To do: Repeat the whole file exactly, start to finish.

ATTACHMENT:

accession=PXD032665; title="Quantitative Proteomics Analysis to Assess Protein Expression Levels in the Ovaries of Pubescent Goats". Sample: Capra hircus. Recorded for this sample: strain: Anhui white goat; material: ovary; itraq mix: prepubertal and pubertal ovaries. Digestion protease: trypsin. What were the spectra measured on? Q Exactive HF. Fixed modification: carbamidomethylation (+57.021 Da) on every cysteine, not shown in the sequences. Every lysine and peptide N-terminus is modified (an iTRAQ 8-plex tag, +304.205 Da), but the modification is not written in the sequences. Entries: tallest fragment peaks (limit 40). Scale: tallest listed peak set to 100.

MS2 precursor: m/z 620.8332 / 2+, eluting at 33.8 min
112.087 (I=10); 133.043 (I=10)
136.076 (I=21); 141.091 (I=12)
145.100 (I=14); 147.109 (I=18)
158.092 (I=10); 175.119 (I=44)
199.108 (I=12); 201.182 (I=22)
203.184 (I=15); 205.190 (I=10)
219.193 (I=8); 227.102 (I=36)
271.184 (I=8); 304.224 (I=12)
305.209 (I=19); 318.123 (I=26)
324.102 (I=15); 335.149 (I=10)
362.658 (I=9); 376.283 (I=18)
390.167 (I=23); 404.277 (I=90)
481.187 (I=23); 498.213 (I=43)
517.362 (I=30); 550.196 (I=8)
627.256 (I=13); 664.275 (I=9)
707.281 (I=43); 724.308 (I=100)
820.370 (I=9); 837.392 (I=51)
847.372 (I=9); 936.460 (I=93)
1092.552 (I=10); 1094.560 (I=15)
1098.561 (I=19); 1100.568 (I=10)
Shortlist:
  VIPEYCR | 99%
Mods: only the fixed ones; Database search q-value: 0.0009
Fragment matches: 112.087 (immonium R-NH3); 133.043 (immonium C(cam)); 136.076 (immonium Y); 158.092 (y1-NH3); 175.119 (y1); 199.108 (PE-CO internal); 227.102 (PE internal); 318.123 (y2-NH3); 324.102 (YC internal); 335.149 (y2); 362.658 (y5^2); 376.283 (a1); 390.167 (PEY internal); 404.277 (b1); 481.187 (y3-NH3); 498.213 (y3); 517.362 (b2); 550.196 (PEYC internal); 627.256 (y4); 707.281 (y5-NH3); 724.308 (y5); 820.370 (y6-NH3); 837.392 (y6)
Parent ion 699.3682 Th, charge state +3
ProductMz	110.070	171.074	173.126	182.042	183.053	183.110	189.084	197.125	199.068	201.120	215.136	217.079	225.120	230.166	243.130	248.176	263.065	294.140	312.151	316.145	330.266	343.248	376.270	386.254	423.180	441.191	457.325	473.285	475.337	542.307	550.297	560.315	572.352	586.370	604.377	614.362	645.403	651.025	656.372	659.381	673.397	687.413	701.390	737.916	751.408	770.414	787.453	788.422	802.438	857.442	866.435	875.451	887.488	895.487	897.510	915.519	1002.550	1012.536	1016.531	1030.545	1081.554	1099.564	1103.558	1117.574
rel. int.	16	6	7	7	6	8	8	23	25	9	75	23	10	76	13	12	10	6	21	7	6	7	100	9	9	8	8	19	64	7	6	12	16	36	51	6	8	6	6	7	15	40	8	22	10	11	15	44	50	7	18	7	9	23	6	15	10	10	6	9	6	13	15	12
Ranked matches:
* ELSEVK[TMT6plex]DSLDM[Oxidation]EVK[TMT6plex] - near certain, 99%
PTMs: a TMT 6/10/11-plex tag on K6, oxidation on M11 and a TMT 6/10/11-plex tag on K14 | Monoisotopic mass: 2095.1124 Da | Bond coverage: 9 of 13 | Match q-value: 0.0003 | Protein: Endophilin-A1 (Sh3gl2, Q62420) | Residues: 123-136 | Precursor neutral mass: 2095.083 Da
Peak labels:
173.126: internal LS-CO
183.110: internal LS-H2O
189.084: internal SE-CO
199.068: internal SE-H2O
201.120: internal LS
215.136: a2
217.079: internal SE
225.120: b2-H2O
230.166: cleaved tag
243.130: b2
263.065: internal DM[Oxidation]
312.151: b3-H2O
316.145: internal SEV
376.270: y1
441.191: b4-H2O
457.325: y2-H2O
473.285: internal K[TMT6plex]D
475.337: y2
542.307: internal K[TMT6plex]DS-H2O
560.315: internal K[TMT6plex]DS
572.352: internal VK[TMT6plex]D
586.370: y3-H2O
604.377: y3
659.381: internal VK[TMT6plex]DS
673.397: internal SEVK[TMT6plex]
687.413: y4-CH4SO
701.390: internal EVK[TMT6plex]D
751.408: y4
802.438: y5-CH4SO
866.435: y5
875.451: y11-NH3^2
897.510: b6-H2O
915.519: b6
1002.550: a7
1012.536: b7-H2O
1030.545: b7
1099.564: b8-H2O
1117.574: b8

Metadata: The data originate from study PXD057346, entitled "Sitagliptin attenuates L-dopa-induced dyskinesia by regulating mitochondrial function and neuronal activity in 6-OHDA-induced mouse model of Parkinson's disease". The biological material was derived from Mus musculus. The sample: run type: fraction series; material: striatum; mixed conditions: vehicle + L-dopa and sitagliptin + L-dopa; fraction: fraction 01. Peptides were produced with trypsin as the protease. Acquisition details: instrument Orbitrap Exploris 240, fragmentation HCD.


accession=PXD032665; title="Quantitative Proteomics Analysis to Assess Protein Expression Levels in the Ovaries of Pubescent Goats". Sample: Capra hircus. Recorded for this sample: strain: Anhui white goat; material: ovary; itraq mix: prepubertal and pubertal ovaries. Digestion protease: trypsin. What were the spectra measured on? Q Exactive HF. Fixed modification: carbamidomethylation (+57.021 Da) on every cysteine, not shown in the sequences. Every lysine and peptide N-terminus is modified (an iTRAQ 8-plex tag, +304.205 Da), but the modification is not written in the sequences. Entries: tallest fragment peaks (limit 40). Scale: tallest listed peak set to 100.

MS2 precursor: m/z 620.8332 / 2+, eluting at 33.8 min
112.087 (I=10); 133.043 (I=10)
136.076 (I=21); 141.091 (I=12)
145.100 (I=14); 147.109 (I=18)
158.092 (I=10); 175.119 (I=44)
199.108 (I=12); 201.182 (I=22)
203.184 (I=15); 205.190 (I=10)
219.193 (I=8); 227.102 (I=36)
271.184 (I=8); 304.224 (I=12)
305.209 (I=19); 318.123 (I=26)
324.102 (I=15); 335.149 (I=10)
362.658 (I=9); 376.283 (I=18)
390.167 (I=23); 404.277 (I=90)
481.187 (I=23); 498.213 (I=43)
517.362 (I=30); 550.196 (I=8)
627.256 (I=13); 664.275 (I=9)
707.281 (I=43); 724.308 (I=100)
820.370 (I=9); 837.392 (I=51)
847.372 (I=9); 936.460 (I=93)
1092.552 (I=10); 1094.560 (I=15)
1098.561 (I=19); 1100.568 (I=10)
Shortlist:
  VIPEYCR | 99%
Mods: only the fixed ones; Database search q-value: 0.0009
Fragment matches: 112.087 (immonium R-NH3); 133.043 (immonium C(cam)); 136.076 (immonium Y); 158.092 (y1-NH3); 175.119 (y1); 199.108 (PE-CO internal); 227.102 (PE internal); 318.123 (y2-NH3); 324.102 (YC internal); 335.149 (y2); 362.658 (y5^2); 376.283 (a1); 390.167 (PEY internal); 404.277 (b1); 481.187 (y3-NH3); 498.213 (y3); 517.362 (b2); 550.196 (PEYC internal); 627.256 (y4); 707.281 (y5-NH3); 724.308 (y5); 820.370 (y6-NH3); 837.392 (y6)
Parent ion 699.3682 Th, charge state +3
ProductMz	110.070	171.074	173.126	182.042	183.053	183.110	189.084	197.125	199.068	201.120	215.136	217.079	225.120	230.166	243.130	248.176	263.065	294.140	312.151	316.145	330.266	343.248	376.270	386.254	423.180	441.191	457.325	473.285	475.337	542.307	550.297	560.315	572.352	586.370	604.377	614.362	645.403	651.025	656.372	659.381	673.397	687.413	701.390	737.916	751.408	770.414	787.453	788.422	802.438	857.442	866.435	875.451	887.488	895.487	897.510	915.519	1002.550	1012.536	1016.531	1030.545	1081.554	1099.564	1103.558	1117.574
rel. int.	16	6	7	7	6	8	8	23	25	9	75	23	10	76	13	12	10	6	21	7	6	7	100	9	9	8	8	19	64	7	6	12	16	36	51	6	8	6	6	7	15	40	8	22	10	11	15	44	50	7	18	7	9	23	6	15	10	10	6	9	6	13	15	12
Ranked matches:
* ELSEVK[TMT6plex]DSLDM[Oxidation]EVK[TMT6plex] - near certain, 99%
PTMs: a TMT 6/10/11-plex tag on K6, oxidation on M11 and a TMT 6/10/11-plex tag on K14 | Monoisotopic mass: 2095.1124 Da | Bond coverage: 9 of 13 | Match q-value: 0.0003 | Protein: Endophilin-A1 (Sh3gl2, Q62420) | Residues: 123-136 | Precursor neutral mass: 2095.083 Da
Peak labels:
173.126: internal LS-CO
183.110: internal LS-H2O
189.084: internal SE-CO
199.068: internal SE-H2O
201.120: internal LS
215.136: a2
217.079: internal SE
225.120: b2-H2O
230.166: cleaved tag
243.130: b2
263.065: internal DM[Oxidation]
312.151: b3-H2O
316.145: internal SEV
376.270: y1
441.191: b4-H2O
457.325: y2-H2O
473.285: internal K[TMT6plex]D
475.337: y2
542.307: internal K[TMT6plex]DS-H2O
560.315: internal K[TMT6plex]DS
572.352: internal VK[TMT6plex]D
586.370: y3-H2O
604.377: y3
659.381: internal VK[TMT6plex]DS
673.397: internal SEVK[TMT6plex]
687.413: y4-CH4SO
701.390: internal EVK[TMT6plex]D
751.408: y4
802.438: y5-CH4SO
866.435: y5
875.451: y11-NH3^2
897.510: b6-H2O
915.519: b6
1002.550: a7
1012.536: b7-H2O
1030.545: b7
1099.564: b8-H2O
1117.574: b8

Metadata: The data originate from study PXD057346, entitled "Sitagliptin attenuates L-dopa-induced dyskinesia by regulating mitochondrial function and neuronal activity in 6-OHDA-induced mouse model of Parkinson's disease". The biological material was derived from Mus musculus. The sample: run type: fraction series; material: striatum; mixed conditions: vehicle + L-dopa and sitagliptin + L-dopa; fraction: fraction 01. Peptides were produced with trypsin as the protease. Acquisition details: instrument Orbitrap Exploris 240, fragmentation HCD.